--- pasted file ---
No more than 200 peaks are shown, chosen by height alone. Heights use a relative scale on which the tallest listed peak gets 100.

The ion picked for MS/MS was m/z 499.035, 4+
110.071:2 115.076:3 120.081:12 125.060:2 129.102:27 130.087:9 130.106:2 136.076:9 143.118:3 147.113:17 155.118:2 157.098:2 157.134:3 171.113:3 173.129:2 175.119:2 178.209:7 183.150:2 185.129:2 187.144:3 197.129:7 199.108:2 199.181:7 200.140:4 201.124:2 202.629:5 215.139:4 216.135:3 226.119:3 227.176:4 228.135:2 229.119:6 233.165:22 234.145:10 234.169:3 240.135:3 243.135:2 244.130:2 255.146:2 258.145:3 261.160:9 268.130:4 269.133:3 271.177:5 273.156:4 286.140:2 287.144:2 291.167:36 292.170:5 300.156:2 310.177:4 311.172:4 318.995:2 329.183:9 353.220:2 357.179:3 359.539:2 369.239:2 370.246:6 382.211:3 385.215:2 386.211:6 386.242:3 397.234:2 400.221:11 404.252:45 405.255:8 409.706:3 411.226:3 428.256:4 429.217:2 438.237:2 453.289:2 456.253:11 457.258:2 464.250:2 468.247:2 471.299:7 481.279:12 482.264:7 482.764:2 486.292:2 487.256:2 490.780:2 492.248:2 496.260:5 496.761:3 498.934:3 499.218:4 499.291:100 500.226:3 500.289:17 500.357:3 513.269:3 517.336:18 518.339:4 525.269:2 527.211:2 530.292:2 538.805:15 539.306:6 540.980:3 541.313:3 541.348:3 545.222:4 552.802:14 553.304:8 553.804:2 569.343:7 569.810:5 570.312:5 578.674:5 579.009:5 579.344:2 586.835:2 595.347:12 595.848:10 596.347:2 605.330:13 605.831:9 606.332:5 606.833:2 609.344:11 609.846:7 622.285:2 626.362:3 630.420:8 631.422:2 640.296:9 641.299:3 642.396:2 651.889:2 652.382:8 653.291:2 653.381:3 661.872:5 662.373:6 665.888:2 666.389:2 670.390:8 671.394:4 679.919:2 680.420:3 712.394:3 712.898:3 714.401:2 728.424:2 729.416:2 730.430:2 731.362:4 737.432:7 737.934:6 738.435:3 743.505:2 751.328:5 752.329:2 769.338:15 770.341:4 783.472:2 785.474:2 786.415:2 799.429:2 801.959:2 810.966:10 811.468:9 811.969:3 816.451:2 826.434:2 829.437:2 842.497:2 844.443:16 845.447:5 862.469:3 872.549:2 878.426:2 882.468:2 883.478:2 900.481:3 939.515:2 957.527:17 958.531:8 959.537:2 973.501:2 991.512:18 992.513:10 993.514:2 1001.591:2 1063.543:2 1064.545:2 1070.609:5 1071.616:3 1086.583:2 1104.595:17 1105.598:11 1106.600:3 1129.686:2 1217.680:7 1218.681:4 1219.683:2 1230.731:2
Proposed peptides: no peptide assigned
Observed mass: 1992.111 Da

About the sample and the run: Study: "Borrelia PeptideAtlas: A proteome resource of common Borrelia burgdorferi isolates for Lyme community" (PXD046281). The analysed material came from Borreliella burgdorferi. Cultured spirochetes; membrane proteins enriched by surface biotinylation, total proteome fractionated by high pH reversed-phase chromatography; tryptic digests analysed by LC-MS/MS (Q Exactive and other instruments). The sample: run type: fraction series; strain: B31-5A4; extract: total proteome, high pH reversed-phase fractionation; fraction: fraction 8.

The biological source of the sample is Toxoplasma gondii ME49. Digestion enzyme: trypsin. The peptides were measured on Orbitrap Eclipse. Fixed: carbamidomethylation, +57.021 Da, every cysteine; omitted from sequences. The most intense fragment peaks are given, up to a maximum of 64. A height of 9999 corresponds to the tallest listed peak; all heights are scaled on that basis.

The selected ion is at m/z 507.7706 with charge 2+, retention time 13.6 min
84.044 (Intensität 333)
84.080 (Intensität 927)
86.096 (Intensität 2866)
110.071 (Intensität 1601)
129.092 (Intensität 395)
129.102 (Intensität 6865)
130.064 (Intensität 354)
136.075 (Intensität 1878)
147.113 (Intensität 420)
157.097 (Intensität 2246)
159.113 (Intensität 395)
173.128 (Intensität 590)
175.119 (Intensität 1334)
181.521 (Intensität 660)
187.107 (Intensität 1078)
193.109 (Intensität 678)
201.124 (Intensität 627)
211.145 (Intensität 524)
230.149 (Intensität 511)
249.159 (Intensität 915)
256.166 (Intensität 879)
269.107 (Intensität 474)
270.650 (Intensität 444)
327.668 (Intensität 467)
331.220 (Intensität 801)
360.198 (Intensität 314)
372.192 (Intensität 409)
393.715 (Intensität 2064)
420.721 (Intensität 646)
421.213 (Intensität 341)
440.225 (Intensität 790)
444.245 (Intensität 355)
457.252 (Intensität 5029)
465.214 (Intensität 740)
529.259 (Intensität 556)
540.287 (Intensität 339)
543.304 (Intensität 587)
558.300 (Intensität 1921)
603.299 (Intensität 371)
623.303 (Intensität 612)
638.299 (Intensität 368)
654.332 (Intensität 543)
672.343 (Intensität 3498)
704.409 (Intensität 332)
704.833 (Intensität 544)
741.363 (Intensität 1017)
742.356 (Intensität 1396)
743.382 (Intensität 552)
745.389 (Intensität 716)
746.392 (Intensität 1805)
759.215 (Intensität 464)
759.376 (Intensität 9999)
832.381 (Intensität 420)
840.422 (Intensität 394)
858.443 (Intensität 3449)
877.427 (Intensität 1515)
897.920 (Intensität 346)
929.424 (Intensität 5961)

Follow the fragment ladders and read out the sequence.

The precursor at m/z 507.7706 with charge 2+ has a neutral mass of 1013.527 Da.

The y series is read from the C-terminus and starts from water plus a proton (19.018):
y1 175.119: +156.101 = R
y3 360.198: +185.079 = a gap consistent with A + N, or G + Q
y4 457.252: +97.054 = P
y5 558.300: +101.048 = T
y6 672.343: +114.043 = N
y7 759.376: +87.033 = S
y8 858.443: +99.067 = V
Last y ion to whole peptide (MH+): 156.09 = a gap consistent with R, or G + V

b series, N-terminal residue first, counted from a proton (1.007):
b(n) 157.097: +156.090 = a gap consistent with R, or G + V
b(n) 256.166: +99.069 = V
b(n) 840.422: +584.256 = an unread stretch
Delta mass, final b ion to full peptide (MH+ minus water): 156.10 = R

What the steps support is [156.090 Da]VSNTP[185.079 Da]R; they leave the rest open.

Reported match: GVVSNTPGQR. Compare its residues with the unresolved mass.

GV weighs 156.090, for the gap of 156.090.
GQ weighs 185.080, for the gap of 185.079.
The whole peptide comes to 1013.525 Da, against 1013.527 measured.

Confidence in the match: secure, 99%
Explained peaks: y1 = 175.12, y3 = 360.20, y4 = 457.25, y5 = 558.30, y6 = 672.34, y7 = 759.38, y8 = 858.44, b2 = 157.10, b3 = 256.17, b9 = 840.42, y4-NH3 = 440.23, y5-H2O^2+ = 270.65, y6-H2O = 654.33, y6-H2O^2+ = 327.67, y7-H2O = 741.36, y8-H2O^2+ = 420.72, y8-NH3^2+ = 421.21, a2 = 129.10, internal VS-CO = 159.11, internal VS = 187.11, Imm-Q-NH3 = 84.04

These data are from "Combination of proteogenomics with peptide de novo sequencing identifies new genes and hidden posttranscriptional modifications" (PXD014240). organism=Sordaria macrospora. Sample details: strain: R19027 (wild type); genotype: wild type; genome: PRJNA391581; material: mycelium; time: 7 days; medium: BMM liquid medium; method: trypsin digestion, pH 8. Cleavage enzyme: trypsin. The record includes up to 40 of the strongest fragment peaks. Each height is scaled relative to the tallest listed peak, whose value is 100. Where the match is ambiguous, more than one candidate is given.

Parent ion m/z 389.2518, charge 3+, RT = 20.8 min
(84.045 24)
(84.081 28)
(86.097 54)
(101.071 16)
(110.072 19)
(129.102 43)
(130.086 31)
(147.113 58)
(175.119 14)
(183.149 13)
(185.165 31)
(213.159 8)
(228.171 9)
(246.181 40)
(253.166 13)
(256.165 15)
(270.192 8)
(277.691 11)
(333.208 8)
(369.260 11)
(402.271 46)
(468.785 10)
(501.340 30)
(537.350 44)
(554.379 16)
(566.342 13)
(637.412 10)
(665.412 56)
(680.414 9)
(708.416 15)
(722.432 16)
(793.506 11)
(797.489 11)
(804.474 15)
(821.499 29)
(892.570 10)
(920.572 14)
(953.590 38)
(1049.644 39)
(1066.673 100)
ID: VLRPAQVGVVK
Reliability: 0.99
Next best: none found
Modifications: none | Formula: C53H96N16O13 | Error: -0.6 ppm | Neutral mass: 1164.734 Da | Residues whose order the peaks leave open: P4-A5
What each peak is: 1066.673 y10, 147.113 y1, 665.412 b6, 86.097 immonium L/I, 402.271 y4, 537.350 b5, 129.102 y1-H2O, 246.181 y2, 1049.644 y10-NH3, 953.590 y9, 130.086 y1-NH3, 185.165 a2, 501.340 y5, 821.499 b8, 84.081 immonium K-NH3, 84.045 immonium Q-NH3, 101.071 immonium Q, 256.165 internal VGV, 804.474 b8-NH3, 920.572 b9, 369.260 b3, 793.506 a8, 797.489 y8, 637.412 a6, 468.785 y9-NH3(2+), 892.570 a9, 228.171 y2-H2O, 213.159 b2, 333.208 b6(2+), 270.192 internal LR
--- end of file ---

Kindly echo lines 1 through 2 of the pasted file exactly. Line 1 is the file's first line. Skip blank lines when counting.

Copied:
No more than 200 peaks are shown, chosen by height alone. Heights use a relative scale on which the tallest listed peak gets 100.

The ion picked for MS/MS was m/z 499.035, 4+